Published Online: 15 APR 2003
Copyright © 2003 by John Wiley & Sons, Inc. All rights reserved.
Encyclopedia of Agrochemicals
How to Cite
Plimmer, J. R. and Gammon, D. 2003. Insect Pheromones. Encyclopedia of Agrochemicals. .
- Published Online: 15 APR 2003
Insect pheromones are classified as “semiochemicals” and affect the behavior of other insects. Semiochemicals include pheromones, kairomones, feeding stimulants, synthetic attractants, and so on, and they are useful components of pest management systems. Sex attractant pheromones released by female Lepidoptera to attract the male for mating purposes have been identified from several hundred insect species. A major practical application is the use of attractant pheromones in traps as baits to monitor and detect the presence of a pest species or to reduce its population. Also, to reduce insect population, mating may be disrupted by permeating the air with pheromones during infestations. Lepidopteran sex attractant pheromones are mainly mono- or di-unsaturated esters, aldehydes, or alcohols derived from unbranched long chain alkanes ranging from C8 to C16. Although the amount of pheromone present in the female moths is only a few nanograms per insect, the structures of pheromones of more than 1600 species have now been identified.
Major forest pests, including the gypsy moth (Lymantria dispar), the eastern spruce budworm (Choristoneura fumiferana), the western pine shoot borer moth (Eucosma sonomana), and the Douglas-fir tussock moth (Orygia pseudotsugata), have been the target of large-scale pest management programs involving pheromones. Pheromone formulations have been registered by the U.S. Environmental Protection Agency for a number of agriculturally important pests, including the boll weevil (Anthonomus grandis Boheman), the pink bollworm (Pectinophora gossypiella Saunders), the artichoke plume moth (Platypilia carduidactyla), the tomato pinworm (Keiferia lycopersicella Walsingham), and the tobacco budworm (Helicoverpa virescens). Pheromone blends are produced by species of bark beetles, and these complex aggregation pheromones have been used extensively in mass trapping programs, capturing millions of bark beetles and protecting valuable forest resources.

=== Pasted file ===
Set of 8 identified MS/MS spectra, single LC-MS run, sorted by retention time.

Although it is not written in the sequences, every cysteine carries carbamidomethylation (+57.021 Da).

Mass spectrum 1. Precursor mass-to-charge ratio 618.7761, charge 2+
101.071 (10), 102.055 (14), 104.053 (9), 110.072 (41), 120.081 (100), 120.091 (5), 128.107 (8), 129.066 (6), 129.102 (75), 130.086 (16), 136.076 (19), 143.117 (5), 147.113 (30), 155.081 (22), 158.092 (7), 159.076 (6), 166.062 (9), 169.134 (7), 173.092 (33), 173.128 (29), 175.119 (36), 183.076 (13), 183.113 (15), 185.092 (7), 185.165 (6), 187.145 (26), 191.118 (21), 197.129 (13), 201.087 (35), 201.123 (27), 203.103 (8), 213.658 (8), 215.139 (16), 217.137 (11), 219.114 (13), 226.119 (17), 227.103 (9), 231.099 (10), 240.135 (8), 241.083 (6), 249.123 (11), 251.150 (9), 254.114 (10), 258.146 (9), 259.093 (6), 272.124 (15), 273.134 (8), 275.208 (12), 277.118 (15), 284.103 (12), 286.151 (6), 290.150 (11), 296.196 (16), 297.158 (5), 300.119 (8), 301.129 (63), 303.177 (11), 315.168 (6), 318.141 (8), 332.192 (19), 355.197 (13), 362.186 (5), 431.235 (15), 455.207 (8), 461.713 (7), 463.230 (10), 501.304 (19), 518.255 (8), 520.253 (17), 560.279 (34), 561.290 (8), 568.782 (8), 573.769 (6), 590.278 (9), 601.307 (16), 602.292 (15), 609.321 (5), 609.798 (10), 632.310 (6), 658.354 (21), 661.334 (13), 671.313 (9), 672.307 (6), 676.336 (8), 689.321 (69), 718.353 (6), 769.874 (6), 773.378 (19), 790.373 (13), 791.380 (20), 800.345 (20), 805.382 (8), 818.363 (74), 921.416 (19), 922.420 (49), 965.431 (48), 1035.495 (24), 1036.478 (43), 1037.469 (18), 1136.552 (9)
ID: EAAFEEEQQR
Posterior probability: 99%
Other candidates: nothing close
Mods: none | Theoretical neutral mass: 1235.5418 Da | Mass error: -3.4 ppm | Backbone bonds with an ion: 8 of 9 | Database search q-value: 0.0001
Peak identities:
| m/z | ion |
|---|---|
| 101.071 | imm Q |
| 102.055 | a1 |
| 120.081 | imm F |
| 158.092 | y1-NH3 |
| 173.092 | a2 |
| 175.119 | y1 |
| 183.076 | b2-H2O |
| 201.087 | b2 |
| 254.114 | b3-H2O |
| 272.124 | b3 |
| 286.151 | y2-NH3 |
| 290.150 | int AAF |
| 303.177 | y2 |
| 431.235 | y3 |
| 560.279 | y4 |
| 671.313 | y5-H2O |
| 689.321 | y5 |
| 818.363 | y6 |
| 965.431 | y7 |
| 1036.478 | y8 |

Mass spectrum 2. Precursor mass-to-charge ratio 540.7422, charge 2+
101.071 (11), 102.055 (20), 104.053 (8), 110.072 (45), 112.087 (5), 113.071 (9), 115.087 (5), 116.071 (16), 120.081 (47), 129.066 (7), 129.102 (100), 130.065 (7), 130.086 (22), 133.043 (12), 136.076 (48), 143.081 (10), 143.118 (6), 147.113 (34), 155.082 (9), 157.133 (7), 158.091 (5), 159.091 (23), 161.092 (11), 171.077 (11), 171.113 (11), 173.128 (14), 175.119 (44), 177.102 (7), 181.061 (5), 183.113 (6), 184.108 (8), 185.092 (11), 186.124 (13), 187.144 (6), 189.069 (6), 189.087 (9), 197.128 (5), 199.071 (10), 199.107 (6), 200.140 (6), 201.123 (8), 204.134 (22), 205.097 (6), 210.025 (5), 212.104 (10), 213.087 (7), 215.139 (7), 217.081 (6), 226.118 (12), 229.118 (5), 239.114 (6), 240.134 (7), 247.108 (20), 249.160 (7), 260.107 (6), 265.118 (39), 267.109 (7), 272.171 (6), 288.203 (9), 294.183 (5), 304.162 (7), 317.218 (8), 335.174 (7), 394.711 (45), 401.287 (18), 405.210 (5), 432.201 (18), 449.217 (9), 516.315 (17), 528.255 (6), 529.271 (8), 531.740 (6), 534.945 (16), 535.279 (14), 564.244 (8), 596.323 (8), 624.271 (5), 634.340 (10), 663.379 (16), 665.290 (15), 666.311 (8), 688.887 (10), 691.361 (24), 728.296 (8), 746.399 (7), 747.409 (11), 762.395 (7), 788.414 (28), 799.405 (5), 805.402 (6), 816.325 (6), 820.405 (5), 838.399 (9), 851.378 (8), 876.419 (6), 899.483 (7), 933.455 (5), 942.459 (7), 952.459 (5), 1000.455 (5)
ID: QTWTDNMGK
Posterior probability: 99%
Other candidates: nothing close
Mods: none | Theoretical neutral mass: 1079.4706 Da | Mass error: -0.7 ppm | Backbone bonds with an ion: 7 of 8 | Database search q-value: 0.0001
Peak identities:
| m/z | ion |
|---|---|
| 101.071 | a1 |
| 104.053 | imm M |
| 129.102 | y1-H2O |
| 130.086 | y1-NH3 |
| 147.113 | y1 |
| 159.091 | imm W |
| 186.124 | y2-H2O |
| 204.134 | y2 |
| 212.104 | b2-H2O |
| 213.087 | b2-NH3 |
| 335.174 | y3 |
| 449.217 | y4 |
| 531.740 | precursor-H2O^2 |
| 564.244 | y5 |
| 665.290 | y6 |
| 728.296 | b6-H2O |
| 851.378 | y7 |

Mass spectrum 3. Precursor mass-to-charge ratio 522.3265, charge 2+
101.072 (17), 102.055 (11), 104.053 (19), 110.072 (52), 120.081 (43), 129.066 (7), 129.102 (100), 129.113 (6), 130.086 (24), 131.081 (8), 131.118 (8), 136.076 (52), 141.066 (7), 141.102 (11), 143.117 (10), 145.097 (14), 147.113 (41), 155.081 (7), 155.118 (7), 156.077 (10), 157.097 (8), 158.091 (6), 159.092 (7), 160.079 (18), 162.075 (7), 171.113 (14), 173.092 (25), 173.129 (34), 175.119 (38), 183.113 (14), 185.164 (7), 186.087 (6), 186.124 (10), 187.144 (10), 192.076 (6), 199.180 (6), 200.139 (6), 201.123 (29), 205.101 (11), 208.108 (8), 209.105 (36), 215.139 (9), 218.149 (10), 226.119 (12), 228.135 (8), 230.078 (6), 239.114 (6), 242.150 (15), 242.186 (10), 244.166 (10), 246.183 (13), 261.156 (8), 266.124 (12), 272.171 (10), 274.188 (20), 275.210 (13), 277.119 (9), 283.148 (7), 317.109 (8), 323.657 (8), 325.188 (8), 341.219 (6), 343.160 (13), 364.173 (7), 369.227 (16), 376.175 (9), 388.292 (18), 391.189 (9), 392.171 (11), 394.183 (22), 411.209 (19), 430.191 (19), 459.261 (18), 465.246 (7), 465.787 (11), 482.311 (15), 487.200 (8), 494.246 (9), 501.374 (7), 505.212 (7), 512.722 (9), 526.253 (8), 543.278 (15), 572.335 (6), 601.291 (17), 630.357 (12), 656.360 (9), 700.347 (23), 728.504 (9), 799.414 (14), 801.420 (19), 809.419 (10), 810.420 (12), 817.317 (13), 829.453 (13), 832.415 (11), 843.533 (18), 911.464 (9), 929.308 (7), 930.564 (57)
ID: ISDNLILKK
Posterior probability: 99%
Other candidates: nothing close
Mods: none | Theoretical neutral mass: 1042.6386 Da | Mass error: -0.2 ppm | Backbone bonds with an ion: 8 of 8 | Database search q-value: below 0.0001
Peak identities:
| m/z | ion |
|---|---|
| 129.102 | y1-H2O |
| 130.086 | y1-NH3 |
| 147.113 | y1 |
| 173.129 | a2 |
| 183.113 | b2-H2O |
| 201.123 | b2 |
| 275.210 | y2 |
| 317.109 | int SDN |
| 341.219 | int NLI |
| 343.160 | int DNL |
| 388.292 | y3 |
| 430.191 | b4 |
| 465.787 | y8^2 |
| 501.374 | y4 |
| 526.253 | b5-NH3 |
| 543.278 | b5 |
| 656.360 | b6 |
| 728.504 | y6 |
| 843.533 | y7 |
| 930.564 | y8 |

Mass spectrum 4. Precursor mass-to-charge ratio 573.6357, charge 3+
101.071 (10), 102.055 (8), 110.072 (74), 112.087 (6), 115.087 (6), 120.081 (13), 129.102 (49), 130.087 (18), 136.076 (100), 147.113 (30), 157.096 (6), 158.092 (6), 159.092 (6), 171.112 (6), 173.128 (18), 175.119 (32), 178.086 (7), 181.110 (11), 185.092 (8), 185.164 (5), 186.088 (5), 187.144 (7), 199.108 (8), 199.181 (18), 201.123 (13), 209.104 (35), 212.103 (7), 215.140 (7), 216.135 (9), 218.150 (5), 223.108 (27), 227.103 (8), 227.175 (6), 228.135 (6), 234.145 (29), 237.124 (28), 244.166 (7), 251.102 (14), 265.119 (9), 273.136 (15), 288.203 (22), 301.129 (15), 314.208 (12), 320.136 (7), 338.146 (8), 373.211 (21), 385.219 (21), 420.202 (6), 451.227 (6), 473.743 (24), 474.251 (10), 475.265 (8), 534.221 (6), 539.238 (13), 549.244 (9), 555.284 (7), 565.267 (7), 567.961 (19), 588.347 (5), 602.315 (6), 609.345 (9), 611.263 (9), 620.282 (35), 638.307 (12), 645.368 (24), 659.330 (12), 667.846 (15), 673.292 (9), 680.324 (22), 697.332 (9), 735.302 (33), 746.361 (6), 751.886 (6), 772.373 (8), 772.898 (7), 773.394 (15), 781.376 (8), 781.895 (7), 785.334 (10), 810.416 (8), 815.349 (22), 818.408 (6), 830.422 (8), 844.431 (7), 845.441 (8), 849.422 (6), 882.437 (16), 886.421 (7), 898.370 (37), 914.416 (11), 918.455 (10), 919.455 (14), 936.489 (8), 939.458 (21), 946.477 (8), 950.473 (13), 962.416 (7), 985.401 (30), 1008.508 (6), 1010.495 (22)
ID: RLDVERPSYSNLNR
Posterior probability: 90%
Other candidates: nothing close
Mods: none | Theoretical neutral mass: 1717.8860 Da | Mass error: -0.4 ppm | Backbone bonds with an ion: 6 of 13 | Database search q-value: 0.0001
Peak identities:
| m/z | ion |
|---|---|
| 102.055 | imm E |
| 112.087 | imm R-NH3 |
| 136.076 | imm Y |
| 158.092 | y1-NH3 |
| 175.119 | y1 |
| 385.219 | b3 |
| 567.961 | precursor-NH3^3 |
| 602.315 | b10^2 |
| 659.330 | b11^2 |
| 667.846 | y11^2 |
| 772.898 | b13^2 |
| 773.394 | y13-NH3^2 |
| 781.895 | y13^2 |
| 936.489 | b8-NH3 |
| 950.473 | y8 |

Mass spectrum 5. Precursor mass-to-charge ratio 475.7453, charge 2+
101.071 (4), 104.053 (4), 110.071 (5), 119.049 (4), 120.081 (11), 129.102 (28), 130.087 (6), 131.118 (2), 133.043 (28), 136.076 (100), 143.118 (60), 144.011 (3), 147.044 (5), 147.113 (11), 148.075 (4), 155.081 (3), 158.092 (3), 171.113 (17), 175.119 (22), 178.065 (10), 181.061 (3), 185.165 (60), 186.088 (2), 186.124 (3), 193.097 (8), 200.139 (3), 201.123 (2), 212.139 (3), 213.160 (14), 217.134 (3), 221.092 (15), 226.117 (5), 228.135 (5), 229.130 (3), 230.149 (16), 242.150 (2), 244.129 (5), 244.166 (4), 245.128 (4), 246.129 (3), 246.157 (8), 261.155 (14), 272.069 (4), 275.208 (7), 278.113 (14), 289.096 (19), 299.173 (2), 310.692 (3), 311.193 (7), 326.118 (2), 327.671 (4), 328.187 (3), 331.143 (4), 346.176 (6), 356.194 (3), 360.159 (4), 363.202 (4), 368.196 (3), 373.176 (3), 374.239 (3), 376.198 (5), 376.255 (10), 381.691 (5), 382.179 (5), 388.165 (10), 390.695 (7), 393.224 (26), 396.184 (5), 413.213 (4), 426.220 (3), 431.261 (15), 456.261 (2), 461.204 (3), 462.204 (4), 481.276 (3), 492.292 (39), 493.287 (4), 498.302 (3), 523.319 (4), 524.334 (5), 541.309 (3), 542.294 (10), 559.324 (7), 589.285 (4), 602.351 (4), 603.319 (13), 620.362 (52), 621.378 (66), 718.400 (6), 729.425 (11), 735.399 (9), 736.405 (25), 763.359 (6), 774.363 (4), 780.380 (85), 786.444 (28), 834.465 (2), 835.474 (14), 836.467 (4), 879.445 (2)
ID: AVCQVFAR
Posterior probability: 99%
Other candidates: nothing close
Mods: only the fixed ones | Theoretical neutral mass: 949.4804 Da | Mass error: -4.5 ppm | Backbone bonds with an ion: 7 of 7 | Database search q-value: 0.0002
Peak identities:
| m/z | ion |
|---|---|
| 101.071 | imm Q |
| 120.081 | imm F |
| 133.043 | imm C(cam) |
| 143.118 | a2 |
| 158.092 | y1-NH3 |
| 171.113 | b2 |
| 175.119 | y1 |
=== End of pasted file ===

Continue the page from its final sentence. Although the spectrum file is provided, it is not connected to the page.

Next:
Experience showed that successful application depends on understanding insect behavior, particularly in the field, where competing stimuli exist. Formulation and deployment of pheromones are critical factors. Release rates of pheromones from controlled-release formulations should correspond to biologically effective rates.
- insect pheromones;
- mating disruption;
- insect pest management;
- insect traps;
- bark beetles;
- gypsy moth (Lymantria dispar);
- controlled-release formulations;
- mediterranean fruit fly (Ceratitis capitata);
- boll weevil (Anthonomus grandi Boheman);
- pink bollworm (Pectinophora gossypiella Saunders);
- aggregation pheromones